Agriculture in India boasts it is the single largest economic activity in the country, employing about 40% of the population and feeding just over a billion people. By 2030 the Indian population will account for 18% of the total world population. In order to provide good quality grains and cereals to their home, farmers need to employ intelligent and cost efficient farming practices which maximize production while minimizing the use of precious resources such as water and nutrients.
This can be achieved by deploying sensors and applying the principles of the Web of Things. The immediate goal is to provide growers with the ability to precisely monitor and control the use of water and nutrients to plants in these production settings, based upon daily plant requirements. An example of such a Web of Things application is AgriSenseBox – an instance of the 52°North SenseBox project.
Through the AgriSenseBox, parameters such as soil moisture, temperature, or the average rainfall can be measured. The measurements can be easily accessed through simple HTTP queries and a decision can be made about the optimum fertilizers to be used and the type of crops to be grown. The approach can be used to irrigate plants at the right time and as precisely as possible, to optimize the growth of ornamental plants, while minimizing the amount of leaching and runoff from production systems. Consequently, nutrient management is intimately linked with good water management. If we can minimize the amount of water leaching from the soil in container production or the root zone in field production, we will maximize the amount of time in which plants can take up available nutrients.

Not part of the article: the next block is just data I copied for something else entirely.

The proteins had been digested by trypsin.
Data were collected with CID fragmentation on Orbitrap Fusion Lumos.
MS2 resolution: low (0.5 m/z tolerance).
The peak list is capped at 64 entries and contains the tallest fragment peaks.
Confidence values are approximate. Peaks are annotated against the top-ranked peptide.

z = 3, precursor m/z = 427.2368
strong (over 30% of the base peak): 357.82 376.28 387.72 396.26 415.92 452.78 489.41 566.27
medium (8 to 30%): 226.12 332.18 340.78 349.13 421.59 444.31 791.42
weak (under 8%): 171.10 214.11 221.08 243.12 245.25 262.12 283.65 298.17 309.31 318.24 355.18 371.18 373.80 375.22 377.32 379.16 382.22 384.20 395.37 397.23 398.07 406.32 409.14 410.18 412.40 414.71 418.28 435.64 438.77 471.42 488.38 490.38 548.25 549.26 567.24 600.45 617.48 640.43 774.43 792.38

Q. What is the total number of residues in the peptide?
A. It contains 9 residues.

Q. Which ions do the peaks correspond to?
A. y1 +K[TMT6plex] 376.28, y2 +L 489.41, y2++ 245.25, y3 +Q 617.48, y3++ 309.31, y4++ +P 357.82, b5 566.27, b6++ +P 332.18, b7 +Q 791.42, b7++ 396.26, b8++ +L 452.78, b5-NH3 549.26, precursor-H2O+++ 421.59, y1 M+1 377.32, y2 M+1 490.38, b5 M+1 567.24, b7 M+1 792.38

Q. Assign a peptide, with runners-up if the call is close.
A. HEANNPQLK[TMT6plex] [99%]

In the 52°North Google Summer of Code project called the “GIS link to the Web of Things” we will continue working with the SenseBox. Arduino – an open hardware project that is widely supported by a large user group – is used as the basis. On top, we will apply the Web of Things principles and implement a lightweight Web server that complies with the GeoServices REST API. That way the SenseBox will be equipped with a widely used API that can be natively accessed from world-wide leading GIS software. In the future, the data gathered by the AgriSenseBox used in an intelligent farming context can be directly integrated into a GIS software which allows advanced geocomputations and analysis.